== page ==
The English National Ballet’s production of Sleeping Beauty, which plays this week at the London Coliseum, is a treat to behold. Kenneth MacMillan’s choreography is based on the original choreography by Marius Petipa from 1890. Peter Farmer’s set is beautiful, Nicholas Georgiadis’s costumes are stunning in their subtle hues and Tchaikovsky’s score supports the story perfectly (the resident orchestra, the English National Ballet Philharmonic, is conducted superbly by Gavin Sutherland). But it’s the dancers of the company who make this Beauty so memorable.
On Tuesday night we did not see Alina Cojocaru dance the lead role (who danced on press night), but Maria Alexandrova, the principal from the Bolshoi Ballet who had not performed in London before. She was spellbinding. You could not take your eyes off her, she shows much elegance and beauty as Princess Aurora from the moment she appears aged sixteen to her solo variations in the final Act. I have no doubt that the cast is equally impressive on any night, but I am personally delighted that we got to see Alexandrova in this role.
The Sleeping Beauty is an interesting ballet as it draws on a fairytale, but stretches to three hours, and there is just a bit of humour which comes from the knitting women, and the comical appearances of Red Hiding Hood (Jennie Harrington) and the Wolf (Shevelle Dynott). Otherwise the classical tale centres on Princess Aurora, who is cursed at her christening celebration by the evil fairy Carabosse (Stina Quagebeur), who resembles an Elizabethan queen and is suitably wicked. The Lilac Fairy (played attractively by Alison McWhinney) manages to alter the curse so that Aurora will not die on her sixteenth birthday, but fall into a 100-year deep sleep until the spell is lifted by a kiss from a Prince. Prince Desire (Joseph Caley) performs his part well but I did not feel a great chemistry between the two principals. Rather, Alexandrova lights up the stage when she is dancing solo.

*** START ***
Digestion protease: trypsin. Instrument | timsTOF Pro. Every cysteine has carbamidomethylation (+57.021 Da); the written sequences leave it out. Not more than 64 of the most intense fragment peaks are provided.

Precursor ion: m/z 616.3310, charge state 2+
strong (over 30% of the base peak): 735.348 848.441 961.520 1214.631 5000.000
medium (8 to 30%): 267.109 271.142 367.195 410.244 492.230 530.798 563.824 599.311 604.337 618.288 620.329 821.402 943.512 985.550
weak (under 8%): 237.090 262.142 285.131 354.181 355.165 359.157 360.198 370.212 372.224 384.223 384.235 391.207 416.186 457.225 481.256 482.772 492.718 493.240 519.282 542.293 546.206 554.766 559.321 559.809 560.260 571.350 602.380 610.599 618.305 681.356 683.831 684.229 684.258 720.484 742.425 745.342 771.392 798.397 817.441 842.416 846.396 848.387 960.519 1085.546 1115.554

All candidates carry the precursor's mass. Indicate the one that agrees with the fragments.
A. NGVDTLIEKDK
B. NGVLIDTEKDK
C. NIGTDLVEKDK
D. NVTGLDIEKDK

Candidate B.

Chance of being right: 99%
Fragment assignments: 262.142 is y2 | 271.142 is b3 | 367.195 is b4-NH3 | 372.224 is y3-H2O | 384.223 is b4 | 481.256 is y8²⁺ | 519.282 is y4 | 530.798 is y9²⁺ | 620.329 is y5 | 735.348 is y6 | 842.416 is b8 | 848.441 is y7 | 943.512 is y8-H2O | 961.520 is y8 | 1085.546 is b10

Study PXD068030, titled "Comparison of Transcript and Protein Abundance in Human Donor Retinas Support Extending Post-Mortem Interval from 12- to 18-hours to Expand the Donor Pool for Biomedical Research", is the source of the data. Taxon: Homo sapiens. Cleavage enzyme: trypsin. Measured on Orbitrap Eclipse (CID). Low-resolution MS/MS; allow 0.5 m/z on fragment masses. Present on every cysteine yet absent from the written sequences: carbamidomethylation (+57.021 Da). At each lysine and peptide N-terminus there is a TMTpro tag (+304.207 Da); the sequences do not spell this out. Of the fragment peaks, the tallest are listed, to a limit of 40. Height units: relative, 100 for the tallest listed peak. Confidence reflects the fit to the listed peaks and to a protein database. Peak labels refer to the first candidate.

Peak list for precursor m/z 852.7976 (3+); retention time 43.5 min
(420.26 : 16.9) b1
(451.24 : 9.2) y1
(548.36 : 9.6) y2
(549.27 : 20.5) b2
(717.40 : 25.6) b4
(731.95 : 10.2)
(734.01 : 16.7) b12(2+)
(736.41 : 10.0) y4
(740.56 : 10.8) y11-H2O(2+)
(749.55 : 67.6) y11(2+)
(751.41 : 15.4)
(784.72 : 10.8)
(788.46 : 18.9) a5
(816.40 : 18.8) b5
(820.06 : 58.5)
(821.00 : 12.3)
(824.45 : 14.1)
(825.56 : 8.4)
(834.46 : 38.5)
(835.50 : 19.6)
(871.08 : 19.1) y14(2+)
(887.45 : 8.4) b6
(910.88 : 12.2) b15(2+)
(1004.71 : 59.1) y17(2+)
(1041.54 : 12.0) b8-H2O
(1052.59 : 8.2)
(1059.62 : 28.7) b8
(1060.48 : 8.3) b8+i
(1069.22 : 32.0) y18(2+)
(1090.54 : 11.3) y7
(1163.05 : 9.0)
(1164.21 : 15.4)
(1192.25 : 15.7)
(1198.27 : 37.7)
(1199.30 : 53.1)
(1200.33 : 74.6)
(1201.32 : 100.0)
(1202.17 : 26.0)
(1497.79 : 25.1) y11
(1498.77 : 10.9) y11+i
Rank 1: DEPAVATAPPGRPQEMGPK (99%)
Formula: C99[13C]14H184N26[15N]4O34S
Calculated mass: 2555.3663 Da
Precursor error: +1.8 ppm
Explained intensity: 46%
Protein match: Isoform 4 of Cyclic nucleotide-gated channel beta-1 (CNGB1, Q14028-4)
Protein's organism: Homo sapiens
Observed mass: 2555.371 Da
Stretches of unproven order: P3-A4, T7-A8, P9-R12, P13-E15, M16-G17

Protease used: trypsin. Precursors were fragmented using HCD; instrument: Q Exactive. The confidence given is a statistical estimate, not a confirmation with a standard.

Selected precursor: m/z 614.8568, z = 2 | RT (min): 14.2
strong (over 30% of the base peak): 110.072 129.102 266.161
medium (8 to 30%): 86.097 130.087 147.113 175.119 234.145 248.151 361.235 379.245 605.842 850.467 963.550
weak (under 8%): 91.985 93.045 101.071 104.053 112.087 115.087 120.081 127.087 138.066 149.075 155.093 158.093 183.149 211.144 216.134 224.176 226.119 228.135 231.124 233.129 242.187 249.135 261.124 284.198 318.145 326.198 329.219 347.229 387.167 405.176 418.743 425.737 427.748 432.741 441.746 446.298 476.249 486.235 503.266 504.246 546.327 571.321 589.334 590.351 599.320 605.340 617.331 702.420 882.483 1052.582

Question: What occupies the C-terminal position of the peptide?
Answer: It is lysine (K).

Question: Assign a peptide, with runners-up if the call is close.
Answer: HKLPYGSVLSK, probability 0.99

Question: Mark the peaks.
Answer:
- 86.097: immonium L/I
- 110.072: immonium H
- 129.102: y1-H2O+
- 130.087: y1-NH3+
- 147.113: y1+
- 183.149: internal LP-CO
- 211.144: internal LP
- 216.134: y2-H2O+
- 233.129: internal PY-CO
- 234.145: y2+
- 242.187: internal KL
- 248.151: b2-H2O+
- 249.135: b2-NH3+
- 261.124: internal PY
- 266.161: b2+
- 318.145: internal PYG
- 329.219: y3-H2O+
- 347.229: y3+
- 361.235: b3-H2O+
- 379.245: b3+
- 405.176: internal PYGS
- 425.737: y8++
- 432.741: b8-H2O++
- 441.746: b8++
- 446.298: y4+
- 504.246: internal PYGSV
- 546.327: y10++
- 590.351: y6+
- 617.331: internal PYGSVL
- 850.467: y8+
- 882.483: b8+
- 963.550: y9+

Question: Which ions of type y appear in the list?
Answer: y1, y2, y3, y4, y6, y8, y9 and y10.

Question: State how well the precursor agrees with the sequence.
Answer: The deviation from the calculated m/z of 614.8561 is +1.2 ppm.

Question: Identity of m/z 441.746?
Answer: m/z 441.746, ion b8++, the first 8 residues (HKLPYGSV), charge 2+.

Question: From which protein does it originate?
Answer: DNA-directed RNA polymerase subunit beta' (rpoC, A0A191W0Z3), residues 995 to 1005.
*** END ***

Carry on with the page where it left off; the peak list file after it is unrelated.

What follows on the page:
There are some wonderful pas de deux, as well as some famous solo dances, yet in some ways my favourite moments come when the whole company dances together: the fairies in their tutus of different shades of colours perform with great precision and elegance, their skirts moving and flowing with every movement of every limb. Added to the gorgeous sets and Neil Austin’s lighting, the overall effect is impressive.
As a child I was taken to see The Nutcracker almost annually, but I have not been to see classical ballet in many years. It is an eye-opener, watching as an adult, as you come closer to understanding how immensely challenging it is to dance this particular art form. I took my daughter as my guest, who is about to turn thirteen and who herself takes contemporary dance classes at the Trinity Laban dance school. She had not knowingly been to a proper ballet before (although I have taken her to children’s shows before). Her first response was, they are so upright! they don’t get down onto the floor like you do at Laban. She did very well for her first time, really marvelling at how different the ballet experience is to anything else she has seen. When I mentioned The Nutcracker, she wondered if we might go together at Christmas. In my eyes, this proves success indeed for Tamara Rojo’s English National Ballet and this stunning Beauty.
hattydaze rating: ****/*****
With thanks to the London Box Office for the press tickets. The Sleeping Beauty is at the London Coliseum until this Saturday 16th June 2018. For more details, see the London Box Office website here.